• Whole assembly stripping is incompatible with Netcode for GameObjects because Netcode for GameObjects doesn't support NetworkBehaviour stripping. Components related to a NetworkObject must match on the client and server sides. If these components aren't identical, it creates undefined runtime errors (the errors will change from one use to another; they range from no issue, to silent errors, to buffer exceptions) with Netcode for GameObjects' NetworkBehaviour indexing.

After those experiments, the Boss Room development team established new rules for the codebase:

  • Use domain-based assemblies
  • Use single classes for small components (for example, the Boss Room door with a simple on/off state).
    • If a class never grows too big, use a single NetworkBehaviour (because it's easy to maintain).
  • Use client and server classes (with each pointing to the other) for client/server separation.
  • Place client/server pairs in the same assembly.
  • If you start the game as a client, the server components disable themselves, leaving you with only client components executing. Ensure you don't destroy the server components. Netcode for GameObjects still requires the server component for network message sending.
  • The clients have a m_Server, and servers have a m_Client property.
  • The Server class owns server-driven NetworkVariables. Similarly, the Client class owns owner-driven NetworkVariables. This ownership separation helps make larger classes more readable and maintainable.
  • Use partial classes when separating by context isn't possible.
  • Continue using the Client/Server prefix to make contexts more obvious. Note: You can't use prefixes for ScriptableObjects that have file name requirements.
  • Use Client/Server/Shared separation when you have a one-to-many relationship where your server class needs to send information to many client classes. You can also achieve this with the NetworkedMessageChannel.

You still need to take care of code executing in Start and Awake. If the code in Start and Awake runs simultaneously with the NetworkManager's initialization, it might not know whether the player is a host or client.

Publisher-Subscriber Messaging

Boss Room implements a dependency injection-friendly Publisher-Subscriber pattern that allows Boss Room to send and receive strongly-typed messages in a loosely coupled manner, where communicating systems only know about the IPublisher/ISubscriber of a given message type.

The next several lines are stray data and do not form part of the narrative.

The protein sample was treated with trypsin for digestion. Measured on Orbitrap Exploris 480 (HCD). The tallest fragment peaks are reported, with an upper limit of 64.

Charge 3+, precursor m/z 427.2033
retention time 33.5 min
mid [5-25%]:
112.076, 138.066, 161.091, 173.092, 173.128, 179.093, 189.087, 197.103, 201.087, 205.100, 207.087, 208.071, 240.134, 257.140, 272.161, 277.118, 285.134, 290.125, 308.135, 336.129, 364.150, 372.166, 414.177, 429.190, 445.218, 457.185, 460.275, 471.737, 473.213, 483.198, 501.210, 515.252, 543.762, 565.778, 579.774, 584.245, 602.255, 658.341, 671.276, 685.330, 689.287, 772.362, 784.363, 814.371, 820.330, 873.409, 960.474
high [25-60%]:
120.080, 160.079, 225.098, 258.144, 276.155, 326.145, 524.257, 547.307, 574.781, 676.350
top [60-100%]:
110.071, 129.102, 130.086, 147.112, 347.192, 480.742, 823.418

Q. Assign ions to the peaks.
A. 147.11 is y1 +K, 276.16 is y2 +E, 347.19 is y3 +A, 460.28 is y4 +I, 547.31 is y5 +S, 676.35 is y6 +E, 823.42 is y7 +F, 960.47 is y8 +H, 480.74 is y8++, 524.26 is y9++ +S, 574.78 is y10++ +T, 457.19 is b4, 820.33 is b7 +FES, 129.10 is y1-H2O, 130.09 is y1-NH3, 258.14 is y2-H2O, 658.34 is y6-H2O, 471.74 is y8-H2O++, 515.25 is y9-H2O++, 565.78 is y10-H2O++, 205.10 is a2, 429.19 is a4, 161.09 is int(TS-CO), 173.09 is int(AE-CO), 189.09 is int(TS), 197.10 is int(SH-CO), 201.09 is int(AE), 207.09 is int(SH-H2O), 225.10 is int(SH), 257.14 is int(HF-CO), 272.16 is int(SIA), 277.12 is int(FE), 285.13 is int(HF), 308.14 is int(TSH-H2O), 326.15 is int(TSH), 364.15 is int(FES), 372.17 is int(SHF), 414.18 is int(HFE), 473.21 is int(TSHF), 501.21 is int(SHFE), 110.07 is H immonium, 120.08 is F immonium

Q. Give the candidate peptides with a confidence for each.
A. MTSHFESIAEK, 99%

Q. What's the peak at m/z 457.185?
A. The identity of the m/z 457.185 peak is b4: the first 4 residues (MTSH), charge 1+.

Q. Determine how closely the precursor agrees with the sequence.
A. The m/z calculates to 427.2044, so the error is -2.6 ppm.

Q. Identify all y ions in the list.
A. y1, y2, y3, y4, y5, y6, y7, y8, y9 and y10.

Because publishers and subscribers are classes, Boss Room can have more interesting behavior for message transfer, such as buffered and networked messaging. See the NetworkedMessageChannel section.

These mechanisms allow Boss Room to avoid circular references and limit the dependency surface between assemblies. Cross-communicating systems rely on common messages but don't necessarily need to know about each other. Because messages don't need to know about each other, Boss Room can more easily separate them into smaller assemblies.

These mechanisms allow for strong separation of concerns and coupling reduction using PubSub and dependency injection (DI). Boss Room uses DI to pass the handles to the IPublisher or ISubscriber of any given event type. As a result, message publishers and consumers are unaware of each other.

MessageChannel classes implement the IPublisher and ISubscriber interfaces and have the actual messaging logic.


The Boss Room development team considered using a third party library for messaging (like MessagePipe). However, since Boss Room needed custom networked channels and the use cases were quite simple, the team decided to go with an in-house light implementation. If Boss Room was a full game with more gameplay, it'd benefit more from a library that with more features.


With in-process messaging, Boss Room implements the NetworkedMessageChannel, which uses the same API, but allows for sending data between peers. Boss Room implements the Netcode synchronization for these using custom Netcode for GameObjects messaging, which serves as a useful synchronization primitive in the codebase arsenal.